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Sparse lawn and weeds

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Common dandelion.
Photo: Jardin botanique de Montréal (Édith Smeesters)  
Taraxacum officinale

Renovating a sparse lawn

It’s possible to make a sparse or heavily thatched lawn denser. In this case you have to:

  • Pull up the weeds;
  • Aerate the soil, if necessary;
  • Topdress with compost;
  • Reseed using a seed mixture appropriate to your needs.

On the other hand, when more than 50 percent of the lawn is weeds, when there’s little organic material or when the soil is compacted to a depth of over 6 centimeters or very poorly drained, it’s preferable to:

  • Remove the lawn;
  • Work the soil deeply;
  • Add the necessary amendments;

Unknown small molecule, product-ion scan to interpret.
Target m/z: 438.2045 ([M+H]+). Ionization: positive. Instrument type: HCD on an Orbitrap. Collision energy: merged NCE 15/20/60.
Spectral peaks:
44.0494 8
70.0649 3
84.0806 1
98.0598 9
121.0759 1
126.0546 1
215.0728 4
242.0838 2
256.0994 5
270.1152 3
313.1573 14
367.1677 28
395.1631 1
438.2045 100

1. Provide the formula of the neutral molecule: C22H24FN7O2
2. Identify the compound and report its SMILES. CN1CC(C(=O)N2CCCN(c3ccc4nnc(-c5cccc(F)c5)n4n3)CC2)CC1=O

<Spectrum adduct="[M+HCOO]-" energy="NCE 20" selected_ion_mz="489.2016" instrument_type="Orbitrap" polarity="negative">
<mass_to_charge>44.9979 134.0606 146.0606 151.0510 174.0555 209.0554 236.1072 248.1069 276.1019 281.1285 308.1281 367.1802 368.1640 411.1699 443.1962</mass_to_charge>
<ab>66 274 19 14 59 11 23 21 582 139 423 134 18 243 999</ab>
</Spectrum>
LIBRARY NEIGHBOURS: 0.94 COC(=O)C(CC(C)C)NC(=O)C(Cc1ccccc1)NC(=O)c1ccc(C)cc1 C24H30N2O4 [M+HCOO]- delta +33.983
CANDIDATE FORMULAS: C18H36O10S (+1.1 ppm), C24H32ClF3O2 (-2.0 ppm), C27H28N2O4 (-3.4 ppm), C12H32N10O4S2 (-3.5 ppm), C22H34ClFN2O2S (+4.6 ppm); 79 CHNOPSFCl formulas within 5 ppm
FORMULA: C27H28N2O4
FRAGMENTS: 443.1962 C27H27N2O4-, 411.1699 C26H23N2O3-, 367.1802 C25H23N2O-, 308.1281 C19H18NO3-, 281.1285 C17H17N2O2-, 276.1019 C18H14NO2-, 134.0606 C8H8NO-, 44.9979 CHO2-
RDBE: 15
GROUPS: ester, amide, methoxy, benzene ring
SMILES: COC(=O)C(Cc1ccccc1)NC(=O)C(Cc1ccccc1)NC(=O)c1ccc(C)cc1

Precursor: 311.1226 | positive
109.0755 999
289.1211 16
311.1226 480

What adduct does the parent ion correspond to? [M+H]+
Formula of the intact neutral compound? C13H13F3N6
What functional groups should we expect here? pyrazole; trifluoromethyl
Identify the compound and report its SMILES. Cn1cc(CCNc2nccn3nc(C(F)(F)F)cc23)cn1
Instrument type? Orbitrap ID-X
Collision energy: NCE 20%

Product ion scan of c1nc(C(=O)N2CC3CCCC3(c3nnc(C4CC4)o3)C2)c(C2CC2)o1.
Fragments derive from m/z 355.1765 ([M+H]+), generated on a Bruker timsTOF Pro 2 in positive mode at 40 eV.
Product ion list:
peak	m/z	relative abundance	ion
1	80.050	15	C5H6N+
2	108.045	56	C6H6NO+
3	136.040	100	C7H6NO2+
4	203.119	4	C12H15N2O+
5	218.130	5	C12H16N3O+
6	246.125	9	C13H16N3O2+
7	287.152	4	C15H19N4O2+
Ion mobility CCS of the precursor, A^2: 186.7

• Reseed (or lay new turf).

Controlling weeds

A healthy and well kept lawn, as well as optimum soil conditions, will greatly stifle the spread of weeds. Ground that is too compact, too clayey, too acid or too alkaline supports weed growth, as do lawns mowed too short.

The ideal is to pull the weeds out as soon as they appear, before they produce seeds and the lawn is invaded. And then tackle the cause.

Avoid herbicides

The use of weedkillers is not recommended, since that practice does not attack the source of the problem.

Moreover, herbicides present risks for human health, especially children’s, and for the environment. To lessen those risks, the provincial government adopted the Pesticide Management Code, and many municipalities in Québec have provided themselves with bylaws restricting or prohibiting the use of pesticides. Before thinking about using a product, check with your municipality or your borough.

The benefits of a diversified lawn

A lawn maintained ecologically is not the same thing as a grass monoculture. In effect, plants like dwarf white clover, wild thyme and violets are more than welcome in a lawn.

A diversified lawn has many advantages: it has better resistance to drought and to pests, it promotes the presence of pollinators and other useful organisms, and it requires less maintenance.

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